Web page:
The parents witnessed as a small faerie stepped out on the ledge and took the egg in her hand.

Lori tapped her husband’s shoulder in awe, “D-David… is that a…?”

“I hope you name it Cory when it hatches,” the boy continued, “Cory is a name for a boy or a girl, so you won’t have any problems naming it, ok? That’s Cory, C-O-R-Y, without the E in there. I’m with my family. That’s them down there, see?”

She stepped out, looked down, and smiled at the bewildered couple.

The angry bird above flew away after the pink and purple faerie waved her off. After placing her egg back in the nest, the mother faerie waved down at the parents. Her bodyguard bird, a robin, landed on another branch and watched intently as the boy slowly lowered himself back down the tall tree and into his father’s arms.

“Cory, Honey,” his mom started, “…don’t you know how scared I was thinking that I’d lost you?”

David lifted him off the tree and planted him on the ground between them. His mother cupped his face in her hands and kissed his cheek.

“Yes Mommy,” he smiled adjusting his glasses, “… I wasn’t going to go far, honest. But when I saw that Mrs. Faerie lost one of her babies, I had to do something. The robin flew down to me to tell me where it belonged. You know that birds talk to me, right?”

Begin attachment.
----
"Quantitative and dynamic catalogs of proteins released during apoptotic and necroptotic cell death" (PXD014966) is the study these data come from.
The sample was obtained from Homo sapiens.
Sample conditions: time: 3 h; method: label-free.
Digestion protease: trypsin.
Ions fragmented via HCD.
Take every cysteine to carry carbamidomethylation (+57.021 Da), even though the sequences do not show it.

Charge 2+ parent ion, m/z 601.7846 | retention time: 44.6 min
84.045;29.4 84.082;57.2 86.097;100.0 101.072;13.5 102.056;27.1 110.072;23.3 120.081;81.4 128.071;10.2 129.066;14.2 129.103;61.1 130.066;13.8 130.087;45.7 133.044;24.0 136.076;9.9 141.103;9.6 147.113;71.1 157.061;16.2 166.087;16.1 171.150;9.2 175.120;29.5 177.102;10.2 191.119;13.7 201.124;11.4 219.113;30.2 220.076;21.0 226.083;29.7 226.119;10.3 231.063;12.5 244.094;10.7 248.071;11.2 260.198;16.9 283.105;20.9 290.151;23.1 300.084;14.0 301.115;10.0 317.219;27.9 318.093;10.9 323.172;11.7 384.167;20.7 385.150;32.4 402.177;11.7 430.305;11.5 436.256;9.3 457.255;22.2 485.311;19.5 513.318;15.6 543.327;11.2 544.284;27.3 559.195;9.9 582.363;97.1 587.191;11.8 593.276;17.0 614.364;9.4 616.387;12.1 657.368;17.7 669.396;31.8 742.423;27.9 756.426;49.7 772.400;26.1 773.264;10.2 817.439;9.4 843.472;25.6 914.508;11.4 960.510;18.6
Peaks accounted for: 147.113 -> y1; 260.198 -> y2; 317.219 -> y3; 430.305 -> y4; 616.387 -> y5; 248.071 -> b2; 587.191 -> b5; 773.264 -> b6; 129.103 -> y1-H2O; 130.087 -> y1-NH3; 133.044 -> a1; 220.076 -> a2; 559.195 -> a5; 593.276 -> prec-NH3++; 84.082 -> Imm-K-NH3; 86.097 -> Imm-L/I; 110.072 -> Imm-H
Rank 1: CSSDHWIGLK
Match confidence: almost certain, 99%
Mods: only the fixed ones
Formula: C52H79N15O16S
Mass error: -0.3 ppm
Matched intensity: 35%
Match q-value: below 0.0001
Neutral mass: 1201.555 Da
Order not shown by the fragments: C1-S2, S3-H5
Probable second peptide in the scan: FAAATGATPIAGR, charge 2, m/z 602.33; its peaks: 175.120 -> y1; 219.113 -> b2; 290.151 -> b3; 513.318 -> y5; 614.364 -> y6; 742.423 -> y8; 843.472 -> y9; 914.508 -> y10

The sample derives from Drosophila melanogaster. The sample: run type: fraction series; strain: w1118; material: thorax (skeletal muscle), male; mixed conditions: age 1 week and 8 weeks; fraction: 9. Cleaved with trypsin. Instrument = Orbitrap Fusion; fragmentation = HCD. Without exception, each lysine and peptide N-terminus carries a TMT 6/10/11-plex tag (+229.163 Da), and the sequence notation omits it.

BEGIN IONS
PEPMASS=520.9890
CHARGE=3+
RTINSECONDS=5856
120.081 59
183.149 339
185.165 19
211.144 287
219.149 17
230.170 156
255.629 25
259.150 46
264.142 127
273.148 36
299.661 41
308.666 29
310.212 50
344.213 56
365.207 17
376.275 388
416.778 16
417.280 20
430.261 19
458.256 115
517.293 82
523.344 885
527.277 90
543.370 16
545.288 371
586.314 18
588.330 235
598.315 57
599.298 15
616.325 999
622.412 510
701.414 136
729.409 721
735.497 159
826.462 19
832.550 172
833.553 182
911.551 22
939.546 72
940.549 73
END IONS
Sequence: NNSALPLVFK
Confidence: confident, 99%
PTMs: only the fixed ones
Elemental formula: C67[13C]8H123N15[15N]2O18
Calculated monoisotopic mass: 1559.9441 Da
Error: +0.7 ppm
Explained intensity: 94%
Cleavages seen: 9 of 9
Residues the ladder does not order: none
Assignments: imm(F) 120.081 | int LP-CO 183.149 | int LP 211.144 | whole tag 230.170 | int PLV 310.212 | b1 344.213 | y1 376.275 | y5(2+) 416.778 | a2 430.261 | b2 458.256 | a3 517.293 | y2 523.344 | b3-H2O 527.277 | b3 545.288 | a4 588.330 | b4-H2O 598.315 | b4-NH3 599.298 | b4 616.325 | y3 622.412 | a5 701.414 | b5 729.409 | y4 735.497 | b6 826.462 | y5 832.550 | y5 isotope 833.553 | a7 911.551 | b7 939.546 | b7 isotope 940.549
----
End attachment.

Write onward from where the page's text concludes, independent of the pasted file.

“Uh, sure son.” She patted his head.

“That’s my boy.” His Dad smiled, “just next time son, why don’t you tell me and we can go in together – promise?”

“Promise.”

A robin’s feather coated with sprinkles of pink and purple dust floated down and landed on Cory’s mother’s head.

David scooped it off and handed it to his son.

“And here you go Tiger, I think Mrs. Faerie left it for you – for a job well done.”

The family strolled back to the campsite hand in hand, though both parents stared back puzzled at the tree.

Attracted to words at an early age, Rod’s first book was created in grade school, his teacher used it to encourage creativity in her students. His high school English teacher told him to try short story writing, he listened, and the rest – as they say, is history.